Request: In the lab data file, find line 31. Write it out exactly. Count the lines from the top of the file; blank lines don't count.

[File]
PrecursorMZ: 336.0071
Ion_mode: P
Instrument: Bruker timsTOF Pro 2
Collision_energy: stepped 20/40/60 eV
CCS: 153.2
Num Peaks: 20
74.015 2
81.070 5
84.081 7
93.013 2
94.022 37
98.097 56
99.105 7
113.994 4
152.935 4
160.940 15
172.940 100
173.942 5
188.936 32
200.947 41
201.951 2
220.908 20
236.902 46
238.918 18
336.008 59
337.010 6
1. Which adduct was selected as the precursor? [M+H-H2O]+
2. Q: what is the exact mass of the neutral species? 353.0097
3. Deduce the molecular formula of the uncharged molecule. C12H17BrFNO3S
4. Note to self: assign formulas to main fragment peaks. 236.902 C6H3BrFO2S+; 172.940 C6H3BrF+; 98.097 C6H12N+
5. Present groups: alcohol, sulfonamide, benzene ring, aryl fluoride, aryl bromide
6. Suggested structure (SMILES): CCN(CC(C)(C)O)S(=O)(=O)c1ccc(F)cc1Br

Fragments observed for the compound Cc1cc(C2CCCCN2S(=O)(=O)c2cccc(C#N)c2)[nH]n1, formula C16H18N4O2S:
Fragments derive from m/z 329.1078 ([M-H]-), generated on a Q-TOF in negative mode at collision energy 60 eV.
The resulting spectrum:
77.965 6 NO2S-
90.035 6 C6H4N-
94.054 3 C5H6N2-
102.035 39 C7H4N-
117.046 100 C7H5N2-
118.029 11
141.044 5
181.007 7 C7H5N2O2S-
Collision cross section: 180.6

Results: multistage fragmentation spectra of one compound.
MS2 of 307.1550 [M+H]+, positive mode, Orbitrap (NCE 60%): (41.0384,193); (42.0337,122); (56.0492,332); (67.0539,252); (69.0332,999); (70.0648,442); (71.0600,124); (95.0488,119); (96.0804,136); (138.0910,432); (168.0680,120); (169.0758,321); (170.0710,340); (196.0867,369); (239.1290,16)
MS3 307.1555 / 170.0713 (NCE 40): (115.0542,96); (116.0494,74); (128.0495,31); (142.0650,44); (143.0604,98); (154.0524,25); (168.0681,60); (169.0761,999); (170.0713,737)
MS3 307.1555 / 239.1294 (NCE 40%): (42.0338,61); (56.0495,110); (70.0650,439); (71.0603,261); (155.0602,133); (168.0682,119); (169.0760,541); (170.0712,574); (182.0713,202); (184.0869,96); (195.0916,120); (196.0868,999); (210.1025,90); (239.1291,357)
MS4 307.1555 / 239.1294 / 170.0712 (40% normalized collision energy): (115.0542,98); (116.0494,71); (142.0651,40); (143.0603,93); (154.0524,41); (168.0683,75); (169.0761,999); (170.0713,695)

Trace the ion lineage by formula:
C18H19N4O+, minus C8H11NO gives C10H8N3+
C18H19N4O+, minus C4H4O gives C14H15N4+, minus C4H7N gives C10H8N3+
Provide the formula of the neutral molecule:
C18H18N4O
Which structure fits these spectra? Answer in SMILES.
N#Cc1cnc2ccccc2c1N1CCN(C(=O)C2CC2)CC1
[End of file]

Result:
5. Present groups: alcohol, sulfonamide, benzene ring, aryl fluoride, aryl bromide